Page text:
WATCH: Doug Ford vows to replace sex-ed, math curricula

Doug Ford says he will scrap and replace Ontario's sex-ed curriculum and Discovery Math program, and tie post-secondary funding to free speech if he's elected premier in the spring election.

The Progressive Conservative leader announced three education promises Tuesday, ahead of Wednesday's official start to the provincial election campaign, saying that under Liberal Premier Kathleen Wynne "schools have been turned into social laboratories."

Ford wouldn't say what parts of the sex-ed curriculum he takes issue with, only that parents were not consulted enough and that many of them feel that it teaches "too much, too early".

The curriculum, which was updated in 2015 for the first time since 1998, includes warnings about online bullying and sexting, but protesters have zeroed in on discussions of same-sex marriage, masturbation and gender identity.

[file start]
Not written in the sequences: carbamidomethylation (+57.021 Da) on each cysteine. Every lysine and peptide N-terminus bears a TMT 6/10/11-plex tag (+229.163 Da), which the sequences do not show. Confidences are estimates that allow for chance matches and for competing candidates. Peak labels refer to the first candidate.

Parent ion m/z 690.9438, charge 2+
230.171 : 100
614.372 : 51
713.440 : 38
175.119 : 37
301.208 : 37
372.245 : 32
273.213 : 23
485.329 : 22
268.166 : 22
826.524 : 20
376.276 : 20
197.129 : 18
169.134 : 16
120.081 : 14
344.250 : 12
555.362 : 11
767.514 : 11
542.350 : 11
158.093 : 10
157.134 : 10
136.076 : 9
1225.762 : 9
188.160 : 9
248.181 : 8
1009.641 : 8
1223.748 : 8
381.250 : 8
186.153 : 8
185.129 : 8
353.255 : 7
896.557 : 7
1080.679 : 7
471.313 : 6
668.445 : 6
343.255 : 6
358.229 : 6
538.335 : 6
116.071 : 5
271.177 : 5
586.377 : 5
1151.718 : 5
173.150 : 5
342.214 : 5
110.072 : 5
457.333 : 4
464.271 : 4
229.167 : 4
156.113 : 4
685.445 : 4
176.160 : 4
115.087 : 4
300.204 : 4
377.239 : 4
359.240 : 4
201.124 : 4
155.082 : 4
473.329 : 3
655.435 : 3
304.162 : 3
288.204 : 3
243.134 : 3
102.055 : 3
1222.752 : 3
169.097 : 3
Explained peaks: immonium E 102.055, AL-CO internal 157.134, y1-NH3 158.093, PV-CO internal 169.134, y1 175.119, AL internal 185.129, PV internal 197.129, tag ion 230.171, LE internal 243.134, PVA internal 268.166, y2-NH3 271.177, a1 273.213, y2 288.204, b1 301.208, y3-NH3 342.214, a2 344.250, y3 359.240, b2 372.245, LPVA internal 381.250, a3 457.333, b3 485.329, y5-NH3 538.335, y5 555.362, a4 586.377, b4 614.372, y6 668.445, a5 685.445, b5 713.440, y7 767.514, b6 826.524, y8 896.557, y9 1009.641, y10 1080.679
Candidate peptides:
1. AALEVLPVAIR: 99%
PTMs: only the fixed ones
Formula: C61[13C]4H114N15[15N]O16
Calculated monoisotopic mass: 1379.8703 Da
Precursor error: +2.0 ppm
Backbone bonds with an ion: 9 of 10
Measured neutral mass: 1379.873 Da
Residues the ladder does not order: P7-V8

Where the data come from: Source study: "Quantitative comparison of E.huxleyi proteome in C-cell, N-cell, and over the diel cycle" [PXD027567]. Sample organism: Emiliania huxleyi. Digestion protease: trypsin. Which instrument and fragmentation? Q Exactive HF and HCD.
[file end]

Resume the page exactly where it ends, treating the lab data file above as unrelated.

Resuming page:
Ford vowed to return to the 1998 model until a new sex-ed curriculum is developed with consultation from parents.

If elected premier, Ford said he would do away with province's "Discovery Math" curriculum, calling it experimental. The PC leader says with half of grade six students not meeting the provincial math standard, it's time for schools to get back to basics.

In September Wynne promised a refresh of the math curriculum and other subjects a week after standardized testing results were made public.

Ford is also promising to shake up higher learning.

He says too many universities are restricting debates and promises to ensure that publicly-funded universities defend free speech.

"But we have to remember that free speech is not an invitation to be reckless or hurtful and it all comes down to respect," said Ford.

A PC government would task the Higher Education Quality Council of Ontario with fielding and investigating complaints of campus violations of free speech. Decisions about post-secondary funding would be tied to the council's findings.

Ford's campaign could not immediately say what sort of funding decisions may be affected if a school is found not to have adequately defended free speech.

with files from the Canadian Press and Siobhan Morris